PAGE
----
One candidate for the Missouri House of Representatives is accusing another of sexual assault in a letter to House leaders.
"Earlier this week, I reported a sexual assault to the St. Louis Metropolitan Police Department," wrote Cora Faith Walker, a 31-year-old Democrat running unopposed in the 74th district (Ferguson). "I named my rapist as Steven Roberts, Jr., who hopes to be in the Capitol next year as the Representative of the 77th District."
Roberts called the allegations "completely and unequivocally false.” He described their interactions, which reportedly occurred at his apartment on the evening of Aug. 26 or early Aug. 27 as “consensual.”
Roberts, also a Democrat, has not been charged with any crime.
The St. Louis Police Department’s media relations department declined to comment about the investigation. Roberts’ lawyer, prominent St. Louis criminal defense attorney Scott Rosenblum, did not return phone calls.
Walker told Post-Dispatch columnist Tony Messenger that she arrived at Roberts's St. Louis apartment around 9:30 p.m. on Aug. 26 to discuss how they might work together in the House.
After having two glasses of wine, she told Messenger, the next thing she remembered was waking up in a bed.
"I had no recollection of why I was still there," she told Messenger.
In her letter, Walker asked House members to “do everything in your power to prevent Mr. Roberts from perpetuating sexual violence, sexual assault, or sexual harassment against me or anyone else in the Capitol. I respectfully request that you not allow Mr. Roberts to be sworn in until this investigation is complete. In the alternative, I ask that his presence in the Capitol be monitored by security.”
In a statement released on Saturday, Missouri Republican House Speaker Todd Richardson said “we will monitor the criminal investigation closely and continue to have a zero tolerance policy for sexual assault, misconduct and harassment.”
Roberts was arrested in 2015 on suspicion of second-degree sodomy. The prosecuting attorney ultimately decided to “defer prosecution,” ending the case.
Dave Robertson, a political science professor at the University of Missouri-St. Louis who has been providing political analysis for years, said he has never seen a situation like this.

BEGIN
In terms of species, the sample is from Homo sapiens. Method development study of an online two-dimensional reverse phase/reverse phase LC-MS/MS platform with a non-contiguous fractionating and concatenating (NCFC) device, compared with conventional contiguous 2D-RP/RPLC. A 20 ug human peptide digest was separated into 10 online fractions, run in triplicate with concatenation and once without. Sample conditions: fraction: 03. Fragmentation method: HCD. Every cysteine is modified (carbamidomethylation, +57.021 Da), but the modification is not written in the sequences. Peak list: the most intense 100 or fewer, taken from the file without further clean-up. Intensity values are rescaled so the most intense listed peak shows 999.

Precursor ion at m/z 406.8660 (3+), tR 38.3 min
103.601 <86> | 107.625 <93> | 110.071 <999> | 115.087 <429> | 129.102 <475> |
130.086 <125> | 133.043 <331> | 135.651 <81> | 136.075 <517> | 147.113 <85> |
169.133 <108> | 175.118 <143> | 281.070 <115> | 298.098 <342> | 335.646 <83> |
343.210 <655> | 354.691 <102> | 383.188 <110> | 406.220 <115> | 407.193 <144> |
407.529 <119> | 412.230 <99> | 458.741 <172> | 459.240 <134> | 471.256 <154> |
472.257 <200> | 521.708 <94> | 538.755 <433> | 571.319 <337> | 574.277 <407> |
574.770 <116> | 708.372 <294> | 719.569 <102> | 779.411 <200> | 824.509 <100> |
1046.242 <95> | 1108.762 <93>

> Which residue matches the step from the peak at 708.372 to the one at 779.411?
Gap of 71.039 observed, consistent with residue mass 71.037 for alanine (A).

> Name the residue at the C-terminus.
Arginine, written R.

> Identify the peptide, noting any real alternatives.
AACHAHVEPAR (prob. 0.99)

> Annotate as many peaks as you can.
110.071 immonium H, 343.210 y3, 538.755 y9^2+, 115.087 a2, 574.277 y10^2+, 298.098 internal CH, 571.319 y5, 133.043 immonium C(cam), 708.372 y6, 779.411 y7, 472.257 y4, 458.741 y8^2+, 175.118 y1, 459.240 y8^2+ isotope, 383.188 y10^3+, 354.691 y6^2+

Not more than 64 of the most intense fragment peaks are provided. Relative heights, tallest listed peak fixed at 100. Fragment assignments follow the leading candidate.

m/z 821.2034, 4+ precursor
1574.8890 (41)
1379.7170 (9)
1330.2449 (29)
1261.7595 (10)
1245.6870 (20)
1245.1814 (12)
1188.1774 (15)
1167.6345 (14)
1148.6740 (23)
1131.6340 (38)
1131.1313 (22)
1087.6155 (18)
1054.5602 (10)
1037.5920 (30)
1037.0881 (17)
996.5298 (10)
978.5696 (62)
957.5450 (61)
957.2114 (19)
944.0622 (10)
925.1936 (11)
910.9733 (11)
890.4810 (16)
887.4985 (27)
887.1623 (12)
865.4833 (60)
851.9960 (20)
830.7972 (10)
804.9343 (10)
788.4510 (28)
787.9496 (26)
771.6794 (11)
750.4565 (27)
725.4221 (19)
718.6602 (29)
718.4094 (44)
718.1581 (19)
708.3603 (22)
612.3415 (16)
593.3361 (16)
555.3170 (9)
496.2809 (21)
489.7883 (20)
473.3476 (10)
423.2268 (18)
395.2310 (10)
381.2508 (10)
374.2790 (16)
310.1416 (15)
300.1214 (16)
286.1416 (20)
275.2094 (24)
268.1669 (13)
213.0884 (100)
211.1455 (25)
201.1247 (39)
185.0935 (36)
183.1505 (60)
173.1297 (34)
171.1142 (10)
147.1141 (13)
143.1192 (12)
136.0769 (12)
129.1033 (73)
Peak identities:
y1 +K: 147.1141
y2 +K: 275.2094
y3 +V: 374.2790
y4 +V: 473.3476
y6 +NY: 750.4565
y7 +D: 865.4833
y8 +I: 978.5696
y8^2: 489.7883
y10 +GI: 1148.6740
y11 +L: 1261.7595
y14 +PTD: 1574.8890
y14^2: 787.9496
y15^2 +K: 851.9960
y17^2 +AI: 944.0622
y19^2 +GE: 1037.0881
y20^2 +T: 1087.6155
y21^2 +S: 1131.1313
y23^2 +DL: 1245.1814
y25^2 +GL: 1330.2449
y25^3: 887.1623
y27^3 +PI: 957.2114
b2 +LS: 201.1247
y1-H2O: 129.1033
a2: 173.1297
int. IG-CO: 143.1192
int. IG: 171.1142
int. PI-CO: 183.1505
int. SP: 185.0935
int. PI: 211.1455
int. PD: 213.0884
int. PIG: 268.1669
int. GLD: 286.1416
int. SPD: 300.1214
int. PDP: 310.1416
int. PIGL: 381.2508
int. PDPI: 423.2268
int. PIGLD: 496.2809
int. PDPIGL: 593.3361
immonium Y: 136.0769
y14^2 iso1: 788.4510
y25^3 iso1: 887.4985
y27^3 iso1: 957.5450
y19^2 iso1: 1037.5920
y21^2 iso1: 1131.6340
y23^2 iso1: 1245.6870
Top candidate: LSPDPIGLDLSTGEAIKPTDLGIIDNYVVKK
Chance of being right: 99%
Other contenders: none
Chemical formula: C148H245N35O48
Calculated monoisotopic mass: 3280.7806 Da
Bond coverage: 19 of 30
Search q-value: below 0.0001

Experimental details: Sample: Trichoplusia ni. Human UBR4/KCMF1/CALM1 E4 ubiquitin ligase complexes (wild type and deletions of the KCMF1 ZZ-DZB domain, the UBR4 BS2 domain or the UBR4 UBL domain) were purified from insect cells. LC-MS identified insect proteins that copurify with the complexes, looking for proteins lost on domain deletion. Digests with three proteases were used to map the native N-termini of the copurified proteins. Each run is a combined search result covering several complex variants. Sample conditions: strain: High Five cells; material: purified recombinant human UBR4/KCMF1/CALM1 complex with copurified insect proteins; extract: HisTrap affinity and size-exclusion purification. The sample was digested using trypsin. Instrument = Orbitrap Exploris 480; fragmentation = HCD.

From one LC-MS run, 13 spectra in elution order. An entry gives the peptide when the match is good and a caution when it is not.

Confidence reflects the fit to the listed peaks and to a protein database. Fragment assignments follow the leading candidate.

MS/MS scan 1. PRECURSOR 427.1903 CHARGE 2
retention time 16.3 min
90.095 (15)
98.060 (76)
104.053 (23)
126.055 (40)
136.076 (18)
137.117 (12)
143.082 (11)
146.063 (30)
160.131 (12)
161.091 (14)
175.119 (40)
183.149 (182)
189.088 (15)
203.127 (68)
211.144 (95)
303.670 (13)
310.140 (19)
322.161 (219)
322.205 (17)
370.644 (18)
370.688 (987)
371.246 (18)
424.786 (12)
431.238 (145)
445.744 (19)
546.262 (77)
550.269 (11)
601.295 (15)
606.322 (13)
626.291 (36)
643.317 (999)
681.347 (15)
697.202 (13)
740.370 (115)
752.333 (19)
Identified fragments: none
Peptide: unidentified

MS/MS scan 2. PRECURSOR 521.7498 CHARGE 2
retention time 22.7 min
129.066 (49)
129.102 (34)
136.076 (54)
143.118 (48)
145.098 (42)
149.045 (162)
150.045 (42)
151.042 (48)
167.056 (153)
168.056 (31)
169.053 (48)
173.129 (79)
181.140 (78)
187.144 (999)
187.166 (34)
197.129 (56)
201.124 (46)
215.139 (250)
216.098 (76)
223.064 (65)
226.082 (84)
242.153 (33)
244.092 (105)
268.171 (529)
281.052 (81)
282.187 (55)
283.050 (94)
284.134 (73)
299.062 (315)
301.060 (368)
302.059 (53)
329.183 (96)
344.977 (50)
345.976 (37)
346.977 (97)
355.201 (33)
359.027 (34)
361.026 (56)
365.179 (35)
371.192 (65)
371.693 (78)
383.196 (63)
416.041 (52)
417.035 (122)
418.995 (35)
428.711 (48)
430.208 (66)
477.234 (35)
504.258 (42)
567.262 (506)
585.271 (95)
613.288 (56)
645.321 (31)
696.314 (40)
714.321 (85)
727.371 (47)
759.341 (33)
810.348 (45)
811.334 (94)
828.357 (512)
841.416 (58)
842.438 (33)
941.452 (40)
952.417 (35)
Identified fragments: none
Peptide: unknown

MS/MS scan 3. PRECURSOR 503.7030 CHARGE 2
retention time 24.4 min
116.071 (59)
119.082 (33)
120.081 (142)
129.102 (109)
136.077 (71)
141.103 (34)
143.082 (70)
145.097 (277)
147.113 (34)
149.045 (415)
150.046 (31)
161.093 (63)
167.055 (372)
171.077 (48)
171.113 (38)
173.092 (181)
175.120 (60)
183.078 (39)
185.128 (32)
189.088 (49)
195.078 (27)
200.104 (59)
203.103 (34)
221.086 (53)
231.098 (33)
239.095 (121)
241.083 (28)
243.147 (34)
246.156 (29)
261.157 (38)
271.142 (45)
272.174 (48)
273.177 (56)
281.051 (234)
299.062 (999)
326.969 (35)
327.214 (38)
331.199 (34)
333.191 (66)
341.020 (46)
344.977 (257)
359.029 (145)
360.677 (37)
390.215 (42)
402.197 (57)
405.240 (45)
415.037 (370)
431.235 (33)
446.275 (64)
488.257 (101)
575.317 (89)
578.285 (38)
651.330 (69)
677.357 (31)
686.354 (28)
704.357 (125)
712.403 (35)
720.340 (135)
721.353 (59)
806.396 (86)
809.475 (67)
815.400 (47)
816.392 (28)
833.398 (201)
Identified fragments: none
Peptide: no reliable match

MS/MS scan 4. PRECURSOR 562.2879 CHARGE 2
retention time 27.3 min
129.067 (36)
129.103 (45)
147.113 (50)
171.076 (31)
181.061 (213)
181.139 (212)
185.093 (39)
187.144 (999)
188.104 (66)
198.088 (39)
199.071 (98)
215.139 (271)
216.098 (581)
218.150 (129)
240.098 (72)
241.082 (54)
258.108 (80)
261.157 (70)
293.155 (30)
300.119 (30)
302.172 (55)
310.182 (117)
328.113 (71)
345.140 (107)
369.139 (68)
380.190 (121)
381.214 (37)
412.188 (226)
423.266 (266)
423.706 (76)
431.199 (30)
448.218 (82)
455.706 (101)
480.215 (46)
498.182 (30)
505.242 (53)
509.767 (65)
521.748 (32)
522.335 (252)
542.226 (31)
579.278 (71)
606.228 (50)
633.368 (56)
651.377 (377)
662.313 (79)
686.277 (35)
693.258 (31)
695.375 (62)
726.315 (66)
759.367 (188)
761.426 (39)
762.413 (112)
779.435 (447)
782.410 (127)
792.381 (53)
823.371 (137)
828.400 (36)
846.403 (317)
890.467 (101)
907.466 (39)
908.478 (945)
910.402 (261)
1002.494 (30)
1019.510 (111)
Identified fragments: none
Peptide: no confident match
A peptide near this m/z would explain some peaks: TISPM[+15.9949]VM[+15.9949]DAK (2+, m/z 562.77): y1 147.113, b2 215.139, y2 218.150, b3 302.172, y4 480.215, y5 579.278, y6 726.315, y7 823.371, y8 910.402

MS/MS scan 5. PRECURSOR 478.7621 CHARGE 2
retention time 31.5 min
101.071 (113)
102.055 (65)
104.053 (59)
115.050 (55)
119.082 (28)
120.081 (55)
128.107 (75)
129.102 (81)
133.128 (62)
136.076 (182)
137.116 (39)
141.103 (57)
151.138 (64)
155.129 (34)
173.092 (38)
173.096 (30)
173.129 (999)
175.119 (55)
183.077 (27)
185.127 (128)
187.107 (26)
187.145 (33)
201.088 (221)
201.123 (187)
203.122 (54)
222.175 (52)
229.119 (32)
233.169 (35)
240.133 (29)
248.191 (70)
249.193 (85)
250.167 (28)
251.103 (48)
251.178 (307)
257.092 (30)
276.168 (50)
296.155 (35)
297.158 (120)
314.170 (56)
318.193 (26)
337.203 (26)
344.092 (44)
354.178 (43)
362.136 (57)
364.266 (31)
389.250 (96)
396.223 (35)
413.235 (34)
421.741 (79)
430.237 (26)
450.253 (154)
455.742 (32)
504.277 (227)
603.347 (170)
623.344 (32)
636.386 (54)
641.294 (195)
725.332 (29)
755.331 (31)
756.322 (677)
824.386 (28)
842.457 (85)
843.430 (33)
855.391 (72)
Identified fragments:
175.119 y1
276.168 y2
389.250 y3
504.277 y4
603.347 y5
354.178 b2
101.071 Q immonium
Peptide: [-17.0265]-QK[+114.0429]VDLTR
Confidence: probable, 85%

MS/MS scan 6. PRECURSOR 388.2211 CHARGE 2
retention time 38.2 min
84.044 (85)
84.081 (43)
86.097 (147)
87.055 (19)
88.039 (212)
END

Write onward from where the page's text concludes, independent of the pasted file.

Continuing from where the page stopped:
“They’re not running against each other and both of them will get elected so there’s no motivation there,” Robertson said. “The bigger picture here is that people look at this as another problem within the legislature and what the speaker is going to do about it. This is a very, very serious allegation and will take a good deal of time and investigation.”
Robertson said that despite the allegations, Roberts would be entitled to take his seat in January.
“He will be an elected official so he has to take his seat,” Robertson said. “I think there will be requests for (Roberts) to resign but it will take more than a request from the minority leader. It may take leaders in different offices, such as from the U.S. House. Democrat leaders will want to consider asking him to resign before this becomes a bigger scandal for all Democrats. Democrats will want to get this off the agenda to show they are not part of any unethical conduct.”
Robertson said this incident shines a spotlight on the current “war on women” everywhere.
“It’s pervasive around the country and is an increasing concern,” Robertson said. “There are scandals in legislatures around the country. It’s in all walks of life. We’ve seen it on college campuses. They are talking about it in the presidential race.”
Robertson said that despite scandals that involved former U.S. Congressmen Anthony Weiner and Mark Foley, the scandals are more rampant on a state level.
“I think it’s a little less on Capitol Hill because it’s more visible,” Robertson said. “With state legislatures, most are away from the big media markets. Just like here in Missouri, Jefferson City is a small, out of the way city so I think things happen more in those types of places.”
Inquiries regarding the future of both House seats were referred to Missouri Democrat Chair Roy Temple, who did not return calls or emails.
The alleged incident is the latest in a series of sex scandals that has plagued the Missouri House in recent years. It is also occurring at a time during a presidential campaign that has focused attention on the proper relations between men and women.
In 2009, the Speaker of the House at the time resigned after being arrested for sexual assault and one of his colleagues was arrested for sexual assaulting the 14-year-old daughter of a legislative assistant he was dating. That representative was found not guilty. In 2015, two state representatives, including a different Speaker of the House, resigned after being accused of sending inappropriate text messages and sexually harassing interns. In 2016, another representative resigned after admitting to an affair.